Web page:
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Pennsylvania Appellate Court Upholds Finding that Plaintiff Failed to Show Supermarket Deviated from Standard of Care After She Slipped and Fell in Checkout Line, Suffering Injuries

Recently, the Pennsylvania Superior Court reviewed a judgment in a premises liability lawsuit brought by a woman injured in Giant Food Stores.  The court analyzed Pennsylvania law concerning the duty owed by a property owner to business invitees, and it affirmed the lower court’s judgment that the plaintiff had not presented evidence that Giant deviated from the applicable standard of care.  In other words, there was not enough evidence for a jury to find that the store created a dangerous condition that caused her to fall, or that it failed to perform reasonable inspections that would have revealed the dangerous condition.

Veronica Honis testified that she was in the checkout aisle of the Giant on Locust Street in Hazelton on June 23, 2010.   While Mrs. Honis’ husband bagged groceries, she went to an end cap display to retrieve ice cream, and as she returned to the aisle, she stepped on a small bottle of Red Bull and fell, causing injuries to her body.  Before falling, neither Mrs. Honis nor her husband observed the bottle in the aisle.

The trial court granted a nonsuit and then denied Mrs. Honis’ motion for removal of the nonsuit. Mrs. Honis appealed and presented the issue of whether the trial judge erred in granting the motion for nonsuit, based on the existence of sufficient evidence from which the jury could conclude Giant created the dangerous condition causing her injuries, or failed to conduct a reasonable inspection of the premises to discover the dangerous condition.

The Court stated that a nonsuit is proper when a jury viewing the evidence in the light most favorable to the plaintiff could not conclude the elements of a cause of action had been established.  In a nonsuit, a jury may not reach a verdict based on mere conjecture or speculation.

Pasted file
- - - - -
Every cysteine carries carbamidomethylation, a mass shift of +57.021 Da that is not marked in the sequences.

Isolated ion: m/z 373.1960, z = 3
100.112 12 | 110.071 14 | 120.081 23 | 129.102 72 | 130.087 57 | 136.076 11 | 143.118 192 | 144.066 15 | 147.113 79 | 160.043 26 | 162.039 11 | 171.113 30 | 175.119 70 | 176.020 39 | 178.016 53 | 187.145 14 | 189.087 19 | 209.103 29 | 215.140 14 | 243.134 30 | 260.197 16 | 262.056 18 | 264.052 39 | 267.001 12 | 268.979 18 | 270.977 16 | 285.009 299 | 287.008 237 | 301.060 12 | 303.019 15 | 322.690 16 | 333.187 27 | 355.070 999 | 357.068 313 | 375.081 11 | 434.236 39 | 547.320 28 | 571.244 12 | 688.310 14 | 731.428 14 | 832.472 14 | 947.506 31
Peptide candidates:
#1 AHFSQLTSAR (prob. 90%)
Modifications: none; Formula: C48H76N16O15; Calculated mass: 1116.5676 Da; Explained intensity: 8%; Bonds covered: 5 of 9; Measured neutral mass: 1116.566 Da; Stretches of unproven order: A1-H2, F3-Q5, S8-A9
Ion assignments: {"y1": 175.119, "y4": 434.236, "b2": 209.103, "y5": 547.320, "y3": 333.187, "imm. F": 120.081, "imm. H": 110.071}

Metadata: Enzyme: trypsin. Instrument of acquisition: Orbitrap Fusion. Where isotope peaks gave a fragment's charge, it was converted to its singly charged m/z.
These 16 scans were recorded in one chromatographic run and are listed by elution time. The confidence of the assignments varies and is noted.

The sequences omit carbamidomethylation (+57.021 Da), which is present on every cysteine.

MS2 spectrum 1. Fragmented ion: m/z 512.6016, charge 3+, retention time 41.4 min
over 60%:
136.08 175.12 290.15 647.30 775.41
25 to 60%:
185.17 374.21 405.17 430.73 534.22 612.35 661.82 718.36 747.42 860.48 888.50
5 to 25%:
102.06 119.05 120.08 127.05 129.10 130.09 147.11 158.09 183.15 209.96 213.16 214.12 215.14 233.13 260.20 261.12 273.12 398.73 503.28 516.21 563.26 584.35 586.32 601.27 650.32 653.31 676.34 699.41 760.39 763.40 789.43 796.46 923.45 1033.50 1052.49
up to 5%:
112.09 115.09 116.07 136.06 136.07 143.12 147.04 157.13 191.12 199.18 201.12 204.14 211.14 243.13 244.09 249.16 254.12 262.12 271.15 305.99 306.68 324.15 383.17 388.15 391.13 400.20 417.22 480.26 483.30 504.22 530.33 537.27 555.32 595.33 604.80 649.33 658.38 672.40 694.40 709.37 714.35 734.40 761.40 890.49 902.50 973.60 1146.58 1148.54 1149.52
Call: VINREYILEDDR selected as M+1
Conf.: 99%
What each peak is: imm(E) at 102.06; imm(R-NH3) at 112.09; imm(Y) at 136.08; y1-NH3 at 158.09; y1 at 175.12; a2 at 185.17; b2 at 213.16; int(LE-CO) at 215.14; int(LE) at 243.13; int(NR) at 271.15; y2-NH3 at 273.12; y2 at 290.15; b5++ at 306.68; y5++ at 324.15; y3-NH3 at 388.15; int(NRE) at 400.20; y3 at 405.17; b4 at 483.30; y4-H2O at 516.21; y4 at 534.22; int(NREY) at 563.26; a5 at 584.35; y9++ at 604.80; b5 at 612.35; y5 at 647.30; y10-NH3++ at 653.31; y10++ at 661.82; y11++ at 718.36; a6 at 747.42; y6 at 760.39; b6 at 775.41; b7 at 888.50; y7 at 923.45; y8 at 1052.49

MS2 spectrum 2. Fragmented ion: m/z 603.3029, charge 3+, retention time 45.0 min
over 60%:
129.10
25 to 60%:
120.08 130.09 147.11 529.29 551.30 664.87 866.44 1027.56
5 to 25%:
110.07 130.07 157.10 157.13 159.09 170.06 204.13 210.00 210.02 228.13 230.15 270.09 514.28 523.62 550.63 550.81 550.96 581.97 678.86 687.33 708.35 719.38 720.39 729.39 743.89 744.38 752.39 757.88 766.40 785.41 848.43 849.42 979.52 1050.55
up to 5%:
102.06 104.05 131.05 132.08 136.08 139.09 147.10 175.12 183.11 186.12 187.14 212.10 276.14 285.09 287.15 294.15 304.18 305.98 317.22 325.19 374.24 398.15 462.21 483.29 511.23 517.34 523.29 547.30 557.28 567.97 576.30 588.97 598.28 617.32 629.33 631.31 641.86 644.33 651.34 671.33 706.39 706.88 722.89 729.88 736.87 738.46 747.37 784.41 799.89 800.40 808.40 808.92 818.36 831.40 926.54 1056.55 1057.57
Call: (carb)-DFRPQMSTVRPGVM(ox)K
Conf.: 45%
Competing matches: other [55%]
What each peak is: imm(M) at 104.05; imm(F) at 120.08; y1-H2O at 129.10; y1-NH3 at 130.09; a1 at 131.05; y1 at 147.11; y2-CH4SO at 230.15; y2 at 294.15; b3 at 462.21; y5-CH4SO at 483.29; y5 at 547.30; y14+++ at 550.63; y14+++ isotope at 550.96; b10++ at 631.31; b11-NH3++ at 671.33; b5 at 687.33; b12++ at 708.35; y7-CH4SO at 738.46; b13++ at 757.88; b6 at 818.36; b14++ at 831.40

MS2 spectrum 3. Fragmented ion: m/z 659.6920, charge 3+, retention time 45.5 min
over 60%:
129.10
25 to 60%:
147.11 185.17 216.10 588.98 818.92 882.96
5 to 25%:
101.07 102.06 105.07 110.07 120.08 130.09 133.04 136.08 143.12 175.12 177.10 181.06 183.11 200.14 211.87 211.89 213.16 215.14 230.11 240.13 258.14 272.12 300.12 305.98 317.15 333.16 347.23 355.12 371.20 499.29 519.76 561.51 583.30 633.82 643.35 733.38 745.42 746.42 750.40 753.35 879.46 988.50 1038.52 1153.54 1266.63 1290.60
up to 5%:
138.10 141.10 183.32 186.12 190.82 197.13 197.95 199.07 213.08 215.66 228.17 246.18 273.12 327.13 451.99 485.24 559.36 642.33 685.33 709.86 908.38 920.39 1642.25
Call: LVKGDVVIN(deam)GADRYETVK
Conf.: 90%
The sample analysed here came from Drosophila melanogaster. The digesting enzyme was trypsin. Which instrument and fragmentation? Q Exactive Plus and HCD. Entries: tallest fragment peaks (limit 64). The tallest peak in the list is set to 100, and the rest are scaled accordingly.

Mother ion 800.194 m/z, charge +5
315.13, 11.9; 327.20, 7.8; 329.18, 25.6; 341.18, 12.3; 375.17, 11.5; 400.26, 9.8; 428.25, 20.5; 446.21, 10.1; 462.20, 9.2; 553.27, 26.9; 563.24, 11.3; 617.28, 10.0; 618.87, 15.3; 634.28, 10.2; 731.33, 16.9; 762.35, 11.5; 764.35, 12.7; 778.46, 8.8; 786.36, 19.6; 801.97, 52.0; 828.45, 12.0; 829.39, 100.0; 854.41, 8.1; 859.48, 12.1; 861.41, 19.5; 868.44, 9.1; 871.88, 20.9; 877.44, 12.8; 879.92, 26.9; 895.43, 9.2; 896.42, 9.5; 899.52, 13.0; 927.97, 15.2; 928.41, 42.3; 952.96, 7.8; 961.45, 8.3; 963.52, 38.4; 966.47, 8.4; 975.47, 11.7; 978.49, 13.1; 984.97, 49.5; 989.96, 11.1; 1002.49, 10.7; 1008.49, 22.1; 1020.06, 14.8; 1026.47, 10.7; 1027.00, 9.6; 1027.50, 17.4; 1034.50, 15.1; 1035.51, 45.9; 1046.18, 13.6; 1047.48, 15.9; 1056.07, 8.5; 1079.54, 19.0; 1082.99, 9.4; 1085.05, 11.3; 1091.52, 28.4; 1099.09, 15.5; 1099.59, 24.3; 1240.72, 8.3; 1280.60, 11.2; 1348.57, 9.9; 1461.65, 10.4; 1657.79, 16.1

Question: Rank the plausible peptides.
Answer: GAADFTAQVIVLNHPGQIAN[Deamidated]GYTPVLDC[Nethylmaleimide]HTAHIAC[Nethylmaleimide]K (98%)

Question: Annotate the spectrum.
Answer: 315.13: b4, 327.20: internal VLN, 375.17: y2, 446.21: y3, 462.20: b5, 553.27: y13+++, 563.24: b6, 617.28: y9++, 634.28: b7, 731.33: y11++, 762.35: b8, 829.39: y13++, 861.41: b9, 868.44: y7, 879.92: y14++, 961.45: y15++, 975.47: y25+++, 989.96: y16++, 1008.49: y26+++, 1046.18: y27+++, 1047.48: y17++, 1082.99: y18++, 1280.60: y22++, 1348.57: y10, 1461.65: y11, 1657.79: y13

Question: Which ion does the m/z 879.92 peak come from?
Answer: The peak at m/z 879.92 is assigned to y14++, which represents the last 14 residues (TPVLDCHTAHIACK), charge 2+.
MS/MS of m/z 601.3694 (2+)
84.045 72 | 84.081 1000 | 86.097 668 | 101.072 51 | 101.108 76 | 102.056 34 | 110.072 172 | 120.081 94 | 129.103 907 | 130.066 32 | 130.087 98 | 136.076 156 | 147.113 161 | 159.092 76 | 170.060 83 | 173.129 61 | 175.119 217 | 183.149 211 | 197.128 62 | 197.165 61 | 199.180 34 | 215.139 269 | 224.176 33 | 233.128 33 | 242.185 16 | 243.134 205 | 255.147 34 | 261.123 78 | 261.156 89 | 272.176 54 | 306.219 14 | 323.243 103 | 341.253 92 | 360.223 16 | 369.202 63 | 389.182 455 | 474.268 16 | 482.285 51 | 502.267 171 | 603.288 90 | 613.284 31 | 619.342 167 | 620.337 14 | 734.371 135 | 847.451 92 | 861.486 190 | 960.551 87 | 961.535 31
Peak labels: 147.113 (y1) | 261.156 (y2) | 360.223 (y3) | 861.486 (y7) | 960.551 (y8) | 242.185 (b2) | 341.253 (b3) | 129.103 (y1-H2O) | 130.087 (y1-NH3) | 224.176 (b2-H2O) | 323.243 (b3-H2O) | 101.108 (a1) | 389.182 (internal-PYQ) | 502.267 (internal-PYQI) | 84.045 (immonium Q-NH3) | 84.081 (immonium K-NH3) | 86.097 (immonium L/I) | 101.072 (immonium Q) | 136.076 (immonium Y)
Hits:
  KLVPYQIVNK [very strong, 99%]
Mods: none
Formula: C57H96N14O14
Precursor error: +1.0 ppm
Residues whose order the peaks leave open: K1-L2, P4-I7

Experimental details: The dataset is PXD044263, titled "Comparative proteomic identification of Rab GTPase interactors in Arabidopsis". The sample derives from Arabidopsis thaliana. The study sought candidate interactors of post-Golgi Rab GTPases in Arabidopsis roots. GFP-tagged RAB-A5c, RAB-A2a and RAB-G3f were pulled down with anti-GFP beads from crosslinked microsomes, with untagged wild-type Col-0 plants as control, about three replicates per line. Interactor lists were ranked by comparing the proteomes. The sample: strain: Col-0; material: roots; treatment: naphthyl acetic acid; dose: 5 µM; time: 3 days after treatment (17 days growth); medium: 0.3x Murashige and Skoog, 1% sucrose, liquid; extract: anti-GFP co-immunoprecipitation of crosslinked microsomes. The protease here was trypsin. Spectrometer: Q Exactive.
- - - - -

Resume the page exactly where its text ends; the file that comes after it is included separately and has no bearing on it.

The Commonwealth Court set forth Pennsylvania law regarding premises liability, stating that a landowner is liable for harm caused to invitees if it knows or should know of the condition that poses an unreasonable risk of harm, expects they will not discover it, and fails to protect them against danger.

The appellate court found the trial court’s analysis was sound and adopted the entirety of the trial opinion, incorporating it by reference.  The trial court looked to the trial testimony to determine whether Mrs. Honis presented evidence
demonstrating Giant deviated from the duty of reasonable care.

The trial court stated that Pennsylvania’s adoption of the Restatement of Torts § 343 provides the rule of law on Dangerous Conditions Known to or Discoverable by Possessor.  This law states that a possessor of land may be liable for harm caused  to invitees by a condition on the land only if it knows of the condition or should know of the condition, expects the invitee will not discover the condition, and fails to exercise reasonable care to protect invitees from the danger.

Here, the trial court stated Ms. Honis did not present evidence tending to prove Giant deviated from the standard of care under the circumstances.  In other words, there was no evidence from which the jury could find the Red Bull on the floor was an uncorrected, recurring condition stemming from a shopper’s mishandling the bottle and the store’s failure to adequately clean the floor.  Ms. Honis failed to show how the can was displayed or whether the way it was displayed led to the can falling to the floor.

The trial opinion transcript included testimony from a service associate from Giant describing the process of “clean sweeping” the checkout aisles. While Mrs. Honis argued that the display in front of the aisle was a harmful transitory condition, the trial court found that she did not present testimony proving the Red Bull was part of this display. There was also no evidence that the presence of the Red Bull could be traced to Giant or was part of a display.

The appellate court affirmed the judgment of the lower court, incorporating the entirety of its opinion.

At Needle Law, our Pennsylvania premises liability lawyers provide guidance and representation to injured individuals seeking to recover compensation for their losses after an injury on someone else’s property. If you believe your injury was due to the negligence of the property owner, we can investigate your case, identify potentially liable parties, and fight for your legal rights. Contact our office for a free consultation by calling570-344-1266 or using the online form.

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